Deposit insurance can be simple if your balance is under $250,000. Once you go above $250,000 at one bank, it can become complicated to ensure your entire balance remains covered by the FDIC. One of the most useful documents is a guide that the FDIC developed for bankers. It's called the FDIC Comprehensive Seminar On Deposit Insurance Coverage For Bankers. This is a January 2012 version. I first noted an older version of this guide in my 2011 post on Maximizing Your FDIC Coverage with Beneficiaries. I'm not aware of any FDIC rule changes since then. The changes appear to be have been made for presentation reasons. If you haven't reviewed the FDIC rules in several years, you should be aware that there were important changes that took effect in 2008 such as the increase of the standard maximum deposit insurance amount from $100,000 to $250,000.
One complicated aspect of FDIC insurance for balances over $250,000 deals with revocable trust accounts. Trust accounts indicate an intention that the funds will belong to one or more named beneficiaries upon the last owner’s death. Revocable means that the owner retains the right to change beneficiaries and allocations or to terminate the trust. Revocable trust accounts include informal trusts in which accounts designate beneficiaries with terms like POD or ITF. They also include formal trusts like living trusts and family trusts.
In my 2011 post, I described how revocable trust accounts with 5 beneficiaries can be used to easily cover up to $1.25 million at one bank. If the owner names more than 5 beneficiaries, it becomes more complicated. If you want to understand those details, refer to this FDIC document, FDIC Seminar On Revocable Trust Accounts For Bankers. Like the other guide, this is training designed for bankers, but it's useful for consumers.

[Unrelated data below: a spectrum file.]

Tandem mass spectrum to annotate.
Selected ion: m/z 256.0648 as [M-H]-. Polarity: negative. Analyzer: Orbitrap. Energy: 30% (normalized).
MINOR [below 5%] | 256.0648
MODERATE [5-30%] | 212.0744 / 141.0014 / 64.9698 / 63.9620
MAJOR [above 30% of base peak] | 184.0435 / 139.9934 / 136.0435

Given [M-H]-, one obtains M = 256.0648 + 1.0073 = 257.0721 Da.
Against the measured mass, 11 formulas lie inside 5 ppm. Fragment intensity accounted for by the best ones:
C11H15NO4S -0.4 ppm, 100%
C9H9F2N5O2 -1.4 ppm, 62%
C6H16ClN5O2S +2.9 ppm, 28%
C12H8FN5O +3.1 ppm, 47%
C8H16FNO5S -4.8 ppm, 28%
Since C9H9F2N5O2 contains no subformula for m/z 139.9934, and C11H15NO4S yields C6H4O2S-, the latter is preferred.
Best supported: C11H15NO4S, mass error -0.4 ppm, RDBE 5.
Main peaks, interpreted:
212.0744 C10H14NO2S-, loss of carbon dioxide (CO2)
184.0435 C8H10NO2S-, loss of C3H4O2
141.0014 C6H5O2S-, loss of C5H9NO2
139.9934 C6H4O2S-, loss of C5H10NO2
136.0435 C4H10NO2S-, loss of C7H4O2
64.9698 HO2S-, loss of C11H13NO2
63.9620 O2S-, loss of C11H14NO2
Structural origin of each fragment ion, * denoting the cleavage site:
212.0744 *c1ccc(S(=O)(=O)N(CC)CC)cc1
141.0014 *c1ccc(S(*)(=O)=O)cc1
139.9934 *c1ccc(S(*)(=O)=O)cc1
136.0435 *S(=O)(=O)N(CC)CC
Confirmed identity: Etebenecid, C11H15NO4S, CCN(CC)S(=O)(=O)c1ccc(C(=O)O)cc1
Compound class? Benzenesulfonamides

As I described in my 2011 post, when an owner has 5 or fewer beneficiaries, the maximum deposit insurance coverage is equal to $250,000 times the number of unique eligible beneficiaries. And this doesn't change even if the beneficiaries have different allocations. A good example of this is shown on page 22 of the guide.
When the owner has over 5 beneficiaries and the allocations to the beneficiaries are not equal, the maximum deposit insurance coverage is more complicated. Here's an excerpt of page 23 which provides a useful summary of the rule:
Coverage Calculations for Six or More Beneficiaries with Unequal Allocations
If the owner is attempting to insure more than $1,250,000 and has named six or more unique eligible beneficiaries under one or more revocable trust deposits, but has unequal percentages or dollar amount allocations to the beneficiaries, then no specific allocation to any beneficiary can exceed $250,000
If any beneficiary’s allocation does exceed $250,000, then the default total insurable amount (with no uninsured funds) is a maximum deposit of $1,250,000
The guide has several examples. If you want to evaluate the insurance coverage with your own examples, you can use the FDIC EDIE calculator. However, EDIE cannot calculate the insurance coverage of revocable trust accounts with more than 5 beneficiaries who have unequal interests.
It's important to remember that it's up to you to ensure all of your money is FDIC insured. It doesn’t matter to the FDIC if your bank made a mistake. So make sure you fully understand the FDIC rules as described by the FDIC. The FDIC has a consumer assistance number of 1-877-275-3342 if you need more help.
The NCUA has very similar rules for credit union deposit insurance. You can review those rules in this NCUA insurance reference, and you can check your deposits using the NCUA’s Insurance calculator. If you need more help, you can contact the NCUA Consumer Assistance Center between at 1-800-755-1030.
Hat tip to the reader who notified me of these latest FDIC documents.